Qohelet (Ecclesiastes) is an observatory lament of the absurdity of this life, promoting a resignation -- albeit not negatively -- to having no control over one's own existence or destiny and an enjoyment of the pleasures of life (which G-d and G-d alone is responsible for having provided) while steadfastly upholding and fulfilling the commandments of G-d.
(Note: all work is futile, as G-d either will or will not provide, but enjoying that which G-d does provide is necessary and it seems all there is. Also, man's destiny is not in his own hands, but in those of G-d, whether man is wicked or foolish or full of wisdom, so dwelling is perhaps a folly, but rather we should live as simply as possible.)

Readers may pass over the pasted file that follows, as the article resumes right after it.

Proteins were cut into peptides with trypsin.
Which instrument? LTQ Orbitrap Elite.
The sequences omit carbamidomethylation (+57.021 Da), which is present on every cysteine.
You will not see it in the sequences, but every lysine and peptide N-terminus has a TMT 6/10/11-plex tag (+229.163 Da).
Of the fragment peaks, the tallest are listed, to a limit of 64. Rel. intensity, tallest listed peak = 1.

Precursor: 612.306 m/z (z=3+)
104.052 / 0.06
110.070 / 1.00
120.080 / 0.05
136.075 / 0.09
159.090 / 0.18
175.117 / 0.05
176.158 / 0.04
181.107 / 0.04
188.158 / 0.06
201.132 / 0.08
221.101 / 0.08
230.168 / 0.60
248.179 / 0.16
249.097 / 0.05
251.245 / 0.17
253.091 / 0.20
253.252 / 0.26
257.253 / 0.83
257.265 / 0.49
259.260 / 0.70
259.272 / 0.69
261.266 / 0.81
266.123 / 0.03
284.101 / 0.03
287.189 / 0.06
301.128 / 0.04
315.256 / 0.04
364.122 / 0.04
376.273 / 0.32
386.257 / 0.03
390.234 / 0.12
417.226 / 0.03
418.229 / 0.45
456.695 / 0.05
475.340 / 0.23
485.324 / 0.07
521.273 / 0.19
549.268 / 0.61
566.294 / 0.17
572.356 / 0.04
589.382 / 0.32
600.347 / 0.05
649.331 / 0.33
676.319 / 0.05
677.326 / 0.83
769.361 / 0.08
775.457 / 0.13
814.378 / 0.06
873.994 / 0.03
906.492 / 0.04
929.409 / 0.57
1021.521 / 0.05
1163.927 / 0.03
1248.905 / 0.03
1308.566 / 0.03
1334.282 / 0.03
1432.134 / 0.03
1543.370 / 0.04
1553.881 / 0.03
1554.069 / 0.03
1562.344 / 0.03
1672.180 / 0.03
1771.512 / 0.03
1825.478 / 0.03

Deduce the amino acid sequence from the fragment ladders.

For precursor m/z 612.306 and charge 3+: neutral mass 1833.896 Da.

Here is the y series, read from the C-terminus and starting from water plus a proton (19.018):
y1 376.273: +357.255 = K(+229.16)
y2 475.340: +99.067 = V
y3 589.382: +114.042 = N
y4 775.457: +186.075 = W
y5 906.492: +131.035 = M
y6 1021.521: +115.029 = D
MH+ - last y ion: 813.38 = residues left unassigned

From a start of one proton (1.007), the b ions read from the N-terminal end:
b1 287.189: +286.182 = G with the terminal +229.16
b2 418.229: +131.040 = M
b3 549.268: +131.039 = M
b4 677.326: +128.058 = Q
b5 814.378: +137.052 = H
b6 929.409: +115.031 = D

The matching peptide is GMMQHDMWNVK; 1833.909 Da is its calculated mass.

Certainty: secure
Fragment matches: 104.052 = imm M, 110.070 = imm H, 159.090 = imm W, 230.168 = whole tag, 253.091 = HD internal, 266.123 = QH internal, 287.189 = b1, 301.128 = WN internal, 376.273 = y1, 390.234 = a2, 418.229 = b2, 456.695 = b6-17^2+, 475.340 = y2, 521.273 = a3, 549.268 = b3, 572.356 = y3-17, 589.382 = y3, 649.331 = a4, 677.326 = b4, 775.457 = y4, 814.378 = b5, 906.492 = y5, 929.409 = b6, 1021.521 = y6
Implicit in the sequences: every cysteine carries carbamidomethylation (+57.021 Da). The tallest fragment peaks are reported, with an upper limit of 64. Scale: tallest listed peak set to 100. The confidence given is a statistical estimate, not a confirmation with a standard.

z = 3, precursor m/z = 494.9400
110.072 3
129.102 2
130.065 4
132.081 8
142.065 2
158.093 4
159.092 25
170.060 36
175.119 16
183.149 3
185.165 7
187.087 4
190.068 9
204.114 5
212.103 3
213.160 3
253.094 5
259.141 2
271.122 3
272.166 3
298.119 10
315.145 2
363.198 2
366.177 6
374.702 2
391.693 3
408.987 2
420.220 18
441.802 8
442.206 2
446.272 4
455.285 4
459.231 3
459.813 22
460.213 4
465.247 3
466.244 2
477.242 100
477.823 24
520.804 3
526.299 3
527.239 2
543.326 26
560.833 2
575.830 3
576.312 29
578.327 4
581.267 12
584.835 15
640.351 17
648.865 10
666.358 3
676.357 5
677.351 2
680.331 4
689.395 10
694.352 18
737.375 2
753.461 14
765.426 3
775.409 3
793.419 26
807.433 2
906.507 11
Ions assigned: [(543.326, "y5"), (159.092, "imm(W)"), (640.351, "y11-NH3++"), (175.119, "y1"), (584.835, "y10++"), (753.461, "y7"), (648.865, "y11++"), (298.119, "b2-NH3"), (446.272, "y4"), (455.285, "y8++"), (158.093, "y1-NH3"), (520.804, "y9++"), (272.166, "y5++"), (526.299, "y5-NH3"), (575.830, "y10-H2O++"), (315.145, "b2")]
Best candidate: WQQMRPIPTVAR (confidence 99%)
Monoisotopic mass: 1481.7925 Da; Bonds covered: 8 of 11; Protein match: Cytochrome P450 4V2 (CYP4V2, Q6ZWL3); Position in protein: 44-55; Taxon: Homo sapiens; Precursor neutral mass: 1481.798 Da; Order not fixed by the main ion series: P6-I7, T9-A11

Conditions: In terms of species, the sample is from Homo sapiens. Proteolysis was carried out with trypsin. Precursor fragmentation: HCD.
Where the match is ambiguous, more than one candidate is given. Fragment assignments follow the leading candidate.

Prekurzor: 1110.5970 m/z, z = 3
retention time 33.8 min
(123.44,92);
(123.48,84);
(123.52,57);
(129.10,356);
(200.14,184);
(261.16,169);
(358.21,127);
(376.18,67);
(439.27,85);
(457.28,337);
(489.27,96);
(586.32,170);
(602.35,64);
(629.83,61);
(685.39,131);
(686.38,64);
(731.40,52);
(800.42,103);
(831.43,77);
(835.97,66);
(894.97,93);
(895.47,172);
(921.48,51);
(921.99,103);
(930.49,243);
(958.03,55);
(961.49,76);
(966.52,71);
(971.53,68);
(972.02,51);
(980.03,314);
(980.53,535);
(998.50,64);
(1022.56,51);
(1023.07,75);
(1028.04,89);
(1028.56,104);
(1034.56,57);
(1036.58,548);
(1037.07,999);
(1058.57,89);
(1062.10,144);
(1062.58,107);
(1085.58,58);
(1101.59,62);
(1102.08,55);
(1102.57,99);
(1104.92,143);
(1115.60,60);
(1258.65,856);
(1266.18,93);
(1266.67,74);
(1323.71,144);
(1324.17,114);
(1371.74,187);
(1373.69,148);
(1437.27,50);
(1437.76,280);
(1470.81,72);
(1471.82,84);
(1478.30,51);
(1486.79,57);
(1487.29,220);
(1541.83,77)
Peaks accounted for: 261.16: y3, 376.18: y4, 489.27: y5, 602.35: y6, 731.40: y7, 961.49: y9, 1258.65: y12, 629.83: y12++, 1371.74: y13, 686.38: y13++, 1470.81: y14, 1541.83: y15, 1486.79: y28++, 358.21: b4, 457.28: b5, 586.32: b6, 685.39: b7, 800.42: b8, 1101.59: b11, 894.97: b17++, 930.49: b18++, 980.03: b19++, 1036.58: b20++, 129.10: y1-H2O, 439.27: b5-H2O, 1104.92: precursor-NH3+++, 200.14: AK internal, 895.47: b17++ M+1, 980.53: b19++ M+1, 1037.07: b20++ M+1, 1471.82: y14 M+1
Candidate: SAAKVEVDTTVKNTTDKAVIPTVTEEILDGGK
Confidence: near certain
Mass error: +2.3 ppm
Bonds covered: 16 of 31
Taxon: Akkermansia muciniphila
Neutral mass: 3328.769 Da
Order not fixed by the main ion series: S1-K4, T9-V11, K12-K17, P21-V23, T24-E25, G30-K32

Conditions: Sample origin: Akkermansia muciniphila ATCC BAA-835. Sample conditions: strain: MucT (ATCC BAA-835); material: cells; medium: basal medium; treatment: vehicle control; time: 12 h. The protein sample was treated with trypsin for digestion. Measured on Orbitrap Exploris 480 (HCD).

It seems like a very Jewish thing to me -- live in the here and now, not to dwell on an afterlife which is essentially nameless and directionless (thinks of a girl in class today asking about the eternal soul/everlasting life; think: Christian concept). But the essential call to fulfill the commandments because that's all there is to do and G-d has already decided the fate of man, no matter his persuasion, seems a little ... frustrating.
Anyone who has done research/work/study whether religiously or academically on Qohelet, please feel free to let me know if you agree or disagree. But from just a few readings of the work, as well as a bit of reading by Michael V. Fox on his analysis of various theories, this is what I've gathered is the gist of Qohelet (contrary to popular theories that it is a gloom-and-doom expose on the tragedy of life and the welcoming of death).